Republicans in the US House of Representatives plan measures to avoid a shutdown amid a credit warning

Newly elected US House of Representatives Speaker Mike Johnson in Washington

Newly elected U.S. House Speaker Mike Johnson (R-Los Angeles) walks from his office to the Senate chamber at the U.S. Capitol in Washington, U.S., on October 26, 2023. REUTERS/Sarah Silbiger/File image obtained by license

WASHINGTON (Reuters) – U.S. House Republicans aim to pass a stopgap measure to avert a partial government shutdown on Saturday, the morning after Moody’s lowered its outlook on the government’s credit ratings to “negative.”

A knowledgeable source, who spoke on condition of anonymity, said plans to issue a continuing resolution, or CR, are still in flux. It was also not clear what form this action would take.

US House of Representatives Speaker Mike Johnson spent days in talks with members of his small Republican majority (221 votes to 212 votes) about several options for the Czech Republic. The Republican-controlled House and Democratic-led Senate must agree on a tool that President Joe Biden can sign into law before current funding expires on November 17.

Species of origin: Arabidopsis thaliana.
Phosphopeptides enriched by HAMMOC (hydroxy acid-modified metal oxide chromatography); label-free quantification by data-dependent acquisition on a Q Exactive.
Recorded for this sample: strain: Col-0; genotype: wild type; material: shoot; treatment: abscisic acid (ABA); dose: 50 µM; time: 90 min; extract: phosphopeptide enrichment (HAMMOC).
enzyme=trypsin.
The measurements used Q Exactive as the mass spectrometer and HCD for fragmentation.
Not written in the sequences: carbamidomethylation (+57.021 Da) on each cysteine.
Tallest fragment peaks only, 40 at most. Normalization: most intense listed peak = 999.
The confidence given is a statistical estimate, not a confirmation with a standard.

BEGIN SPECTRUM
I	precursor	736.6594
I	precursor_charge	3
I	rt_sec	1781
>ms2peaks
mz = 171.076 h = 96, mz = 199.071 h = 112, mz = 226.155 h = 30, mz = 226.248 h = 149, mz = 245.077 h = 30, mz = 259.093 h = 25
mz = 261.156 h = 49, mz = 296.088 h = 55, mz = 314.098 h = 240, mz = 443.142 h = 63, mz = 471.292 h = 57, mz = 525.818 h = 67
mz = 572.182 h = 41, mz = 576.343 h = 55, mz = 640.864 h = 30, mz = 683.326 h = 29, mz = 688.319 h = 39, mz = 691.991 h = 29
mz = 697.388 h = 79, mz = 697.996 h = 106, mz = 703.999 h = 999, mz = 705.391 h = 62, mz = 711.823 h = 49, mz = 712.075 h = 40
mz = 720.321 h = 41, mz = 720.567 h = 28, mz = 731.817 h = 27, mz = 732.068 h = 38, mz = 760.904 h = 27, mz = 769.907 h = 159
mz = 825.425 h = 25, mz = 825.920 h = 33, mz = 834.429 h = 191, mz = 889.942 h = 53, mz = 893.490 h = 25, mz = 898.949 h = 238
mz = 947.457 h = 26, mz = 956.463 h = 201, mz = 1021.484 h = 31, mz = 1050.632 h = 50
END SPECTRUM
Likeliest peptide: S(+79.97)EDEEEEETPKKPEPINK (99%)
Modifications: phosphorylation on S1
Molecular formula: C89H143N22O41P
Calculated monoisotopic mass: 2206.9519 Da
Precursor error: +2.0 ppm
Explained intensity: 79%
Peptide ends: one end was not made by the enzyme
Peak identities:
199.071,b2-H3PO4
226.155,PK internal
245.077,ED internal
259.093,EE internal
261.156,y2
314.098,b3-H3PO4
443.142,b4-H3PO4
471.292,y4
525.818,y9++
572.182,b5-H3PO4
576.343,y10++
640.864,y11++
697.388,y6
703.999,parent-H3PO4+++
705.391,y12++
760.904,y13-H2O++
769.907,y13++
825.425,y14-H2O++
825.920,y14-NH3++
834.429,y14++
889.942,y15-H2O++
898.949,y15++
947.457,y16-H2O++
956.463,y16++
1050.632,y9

Moody’s cited political polarization in Congress as a factor in its decision to lower credit expectations, saying Washington may not be able to reach an agreement to make its growing deficit affordable for everyone.

The United States ran a $1.7 trillion deficit last year – the largest outside the worst of the Covid-19 pandemic – and rising interest rates mean the cost of servicing that debt will continue to grow.

Just a few months ago, Congress pushed the United States to the brink of default on more than $31 trillion in debt, a move that would have shaken global financial markets.

With a potential shutdown just days away, some Republicans have called for a “clean” economic restructuring that will last until mid-January, without spending cuts or conservative political frontrunners opposed by Democrats.

But hardline conservatives continue to push for action through spending cuts, policies that include tighter security at the U.S.-Mexico border, and an unconventional structure with overlapping deadlines for different parts of the federal budget.

Many lawmakers warn that a prolonged partisan fight over the temporary measure could prevent Congress from avoiding a shutdown.

As House Republicans debated their options this week, Senate Majority Leader Chuck Schumer took an initial procedural step toward moving his own temporary measure.

David Morgan reports. Edited by Daniel Wallis and Grant McCall

Our Standards: The Thomson Reuters Trust Principles.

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(tags for translation)NRLPA:OPUB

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